Each week, host JD Roberto gives us the inside scoop on the production of Outback Jack
. Get an exclusive, behind-the-scenes peek at this hilarious new reality TV show!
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Episode One, June 22, 2004
Natalie wants to know how many private jets we've chartered for the trip to Australia. If there was ever a doubt, questions like that make it painfully obvious that these twelve girls have no idea what they're getting into. By the time they're sitting at the gate, the thrill of travel is already wearing off. We could have done a whole episode just dealing with their luggage. The girls have their brush with pseudo-celebrity at the airport where Mary accosts Simon Cowell from American Idol. It's the first of many times Mary reminds us of her singing career. If it were up to Simon, Mary would have been voted off the plane. Fortunately for her, the first elimination is still forty-eight hours away.
The girls have an unending list of questions and no one is giving them any information. The rule is, tell them only as much as they absolutely have to know. Otherwise we'll never get 'em on the plane. Fortunately, their biggest concern right now is the location of the nearest Starbucks - and for now that's perfect.
Of course, everyone is still on their best behavior. But you can see them sizing each other up, trying to decide who's going to be their competition.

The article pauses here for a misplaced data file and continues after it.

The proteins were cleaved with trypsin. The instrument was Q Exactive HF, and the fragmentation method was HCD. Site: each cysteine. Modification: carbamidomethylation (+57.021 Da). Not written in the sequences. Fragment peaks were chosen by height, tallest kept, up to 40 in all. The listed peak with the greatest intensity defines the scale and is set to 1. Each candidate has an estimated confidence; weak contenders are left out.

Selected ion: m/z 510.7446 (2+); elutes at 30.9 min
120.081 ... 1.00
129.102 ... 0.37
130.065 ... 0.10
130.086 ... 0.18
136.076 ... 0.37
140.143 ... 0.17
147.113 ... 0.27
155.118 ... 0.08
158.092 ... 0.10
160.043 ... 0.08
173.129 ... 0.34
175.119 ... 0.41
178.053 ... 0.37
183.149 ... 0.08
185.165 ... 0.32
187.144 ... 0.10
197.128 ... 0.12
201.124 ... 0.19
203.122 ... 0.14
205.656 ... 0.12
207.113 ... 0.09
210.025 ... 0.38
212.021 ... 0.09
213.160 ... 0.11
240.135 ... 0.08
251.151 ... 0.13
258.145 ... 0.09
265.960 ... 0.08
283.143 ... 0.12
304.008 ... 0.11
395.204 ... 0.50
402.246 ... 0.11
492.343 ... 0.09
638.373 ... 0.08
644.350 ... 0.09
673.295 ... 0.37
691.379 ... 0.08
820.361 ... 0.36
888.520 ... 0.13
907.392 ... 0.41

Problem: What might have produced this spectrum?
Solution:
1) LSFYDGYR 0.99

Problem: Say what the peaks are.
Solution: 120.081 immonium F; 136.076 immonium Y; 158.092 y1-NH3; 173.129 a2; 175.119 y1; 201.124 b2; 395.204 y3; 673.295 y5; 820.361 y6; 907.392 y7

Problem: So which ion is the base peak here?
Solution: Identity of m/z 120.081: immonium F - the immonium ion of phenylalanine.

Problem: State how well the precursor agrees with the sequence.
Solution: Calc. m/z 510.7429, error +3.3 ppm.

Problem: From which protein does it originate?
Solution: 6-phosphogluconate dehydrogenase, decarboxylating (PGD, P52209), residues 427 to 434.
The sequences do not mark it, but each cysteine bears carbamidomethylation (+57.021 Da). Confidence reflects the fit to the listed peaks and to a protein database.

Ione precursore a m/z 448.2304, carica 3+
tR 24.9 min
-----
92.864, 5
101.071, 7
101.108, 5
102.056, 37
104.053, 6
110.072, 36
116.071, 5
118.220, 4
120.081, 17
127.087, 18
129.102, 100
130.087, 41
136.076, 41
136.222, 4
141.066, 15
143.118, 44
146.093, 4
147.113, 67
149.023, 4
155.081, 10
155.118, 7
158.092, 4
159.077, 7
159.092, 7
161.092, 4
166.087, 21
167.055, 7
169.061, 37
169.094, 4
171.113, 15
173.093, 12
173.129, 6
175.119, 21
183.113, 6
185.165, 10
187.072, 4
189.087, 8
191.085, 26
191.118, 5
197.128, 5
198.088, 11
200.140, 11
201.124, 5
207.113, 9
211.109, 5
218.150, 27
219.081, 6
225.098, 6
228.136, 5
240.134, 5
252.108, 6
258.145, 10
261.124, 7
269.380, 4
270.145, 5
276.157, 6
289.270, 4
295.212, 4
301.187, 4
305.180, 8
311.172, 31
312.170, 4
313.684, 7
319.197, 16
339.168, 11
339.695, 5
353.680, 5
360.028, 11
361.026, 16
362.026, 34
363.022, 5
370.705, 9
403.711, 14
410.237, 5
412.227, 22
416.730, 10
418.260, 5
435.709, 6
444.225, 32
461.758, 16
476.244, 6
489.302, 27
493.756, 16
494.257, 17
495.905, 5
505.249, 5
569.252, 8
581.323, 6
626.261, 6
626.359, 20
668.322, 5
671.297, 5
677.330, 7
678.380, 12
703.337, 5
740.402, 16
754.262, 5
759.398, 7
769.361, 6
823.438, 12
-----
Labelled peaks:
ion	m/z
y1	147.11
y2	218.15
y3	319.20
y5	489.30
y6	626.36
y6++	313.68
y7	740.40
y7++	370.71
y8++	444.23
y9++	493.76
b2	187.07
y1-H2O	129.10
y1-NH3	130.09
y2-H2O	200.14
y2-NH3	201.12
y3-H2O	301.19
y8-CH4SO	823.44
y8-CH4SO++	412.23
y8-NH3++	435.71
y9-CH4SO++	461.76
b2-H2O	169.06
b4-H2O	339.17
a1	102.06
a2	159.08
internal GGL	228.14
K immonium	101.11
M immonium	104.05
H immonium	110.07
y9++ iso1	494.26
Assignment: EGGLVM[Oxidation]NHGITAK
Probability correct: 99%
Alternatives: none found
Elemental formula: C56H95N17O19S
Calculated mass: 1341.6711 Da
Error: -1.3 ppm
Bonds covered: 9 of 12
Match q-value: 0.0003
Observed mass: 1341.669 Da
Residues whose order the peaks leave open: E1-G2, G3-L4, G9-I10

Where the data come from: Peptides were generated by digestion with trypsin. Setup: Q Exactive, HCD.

By the time we land in Sydney, the fatigue and confusion are catching up with them. Natasha spent the better part of the flight in tears (she's afraid of flying). But the planes only get smaller from here on out and we're all genuinely worried about how she's going to handle it.
We're also worried about the skydiving. First off, there's the safety issue: no one's ever thrown twelve city girls out of a plane at 12,000 feet (though at this point some members of the crew are volunteering to help). Secondly, there's the mutiny factor. There's only so far we can push before they all march over to the Quantas ticket counter and demand a seat on the next plane home. No girls, no show. Serious problem.
Having not yet met their bachelor, the girls are all smitten with the their protective detail. (You can't parade twelve gorgeous women around the world without somebody keeping an eye on them.) The bodyguards are all former military, well built and hunky. These guys know eighteen ways to kill you with a spoon, but it may take more than Special Forces training to keep twelve flirty, high-maintenance girls in their rooms and out of trouble. They're doing a great job, but a couple of border collies might have helped with herding.
The language on the jump plane would make Tony Soprano blush. Twelve thousand feet over the outback, our princesses sound like drunken Scottish sailors on shore leave.
But they do jump - screaming, praying and cursing my name - all twelve take the plunge, and thirty minutes later they're on their way to camp.
It's hard to tell what they think of Jack at first glance, but they're definitely focused. The subtle flip of hair, the protruding chest, the extra sway of the hips - it's clearly game on.